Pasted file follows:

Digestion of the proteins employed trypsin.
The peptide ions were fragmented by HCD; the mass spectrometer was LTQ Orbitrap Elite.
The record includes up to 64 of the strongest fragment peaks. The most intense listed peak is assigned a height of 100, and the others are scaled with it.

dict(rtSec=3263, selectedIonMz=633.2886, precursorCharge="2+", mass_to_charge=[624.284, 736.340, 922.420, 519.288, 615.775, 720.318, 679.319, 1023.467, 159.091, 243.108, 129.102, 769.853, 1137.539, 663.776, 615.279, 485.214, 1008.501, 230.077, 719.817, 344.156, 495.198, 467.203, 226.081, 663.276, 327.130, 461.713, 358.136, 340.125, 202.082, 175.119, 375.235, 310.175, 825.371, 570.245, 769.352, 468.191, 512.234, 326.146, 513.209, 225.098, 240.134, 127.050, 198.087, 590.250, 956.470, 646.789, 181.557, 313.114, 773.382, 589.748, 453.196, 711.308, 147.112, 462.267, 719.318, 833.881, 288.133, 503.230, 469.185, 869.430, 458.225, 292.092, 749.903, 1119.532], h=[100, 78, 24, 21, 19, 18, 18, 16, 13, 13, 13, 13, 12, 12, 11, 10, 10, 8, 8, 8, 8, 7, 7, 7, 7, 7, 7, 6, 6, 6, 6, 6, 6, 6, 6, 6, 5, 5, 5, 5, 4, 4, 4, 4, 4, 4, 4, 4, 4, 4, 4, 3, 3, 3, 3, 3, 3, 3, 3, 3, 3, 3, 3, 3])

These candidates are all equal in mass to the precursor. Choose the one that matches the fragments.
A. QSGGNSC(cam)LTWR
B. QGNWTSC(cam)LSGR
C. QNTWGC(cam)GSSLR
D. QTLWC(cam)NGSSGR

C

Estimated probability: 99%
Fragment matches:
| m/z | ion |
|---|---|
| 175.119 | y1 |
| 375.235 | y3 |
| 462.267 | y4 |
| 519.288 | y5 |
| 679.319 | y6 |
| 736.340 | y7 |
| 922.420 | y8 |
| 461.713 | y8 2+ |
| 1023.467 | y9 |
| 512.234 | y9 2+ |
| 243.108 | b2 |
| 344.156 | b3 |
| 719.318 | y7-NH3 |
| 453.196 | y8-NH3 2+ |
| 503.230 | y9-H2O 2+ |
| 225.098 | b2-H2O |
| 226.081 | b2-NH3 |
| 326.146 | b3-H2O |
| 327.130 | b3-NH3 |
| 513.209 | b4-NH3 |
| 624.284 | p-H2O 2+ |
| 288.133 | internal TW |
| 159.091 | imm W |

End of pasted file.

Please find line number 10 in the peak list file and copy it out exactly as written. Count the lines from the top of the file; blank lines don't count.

C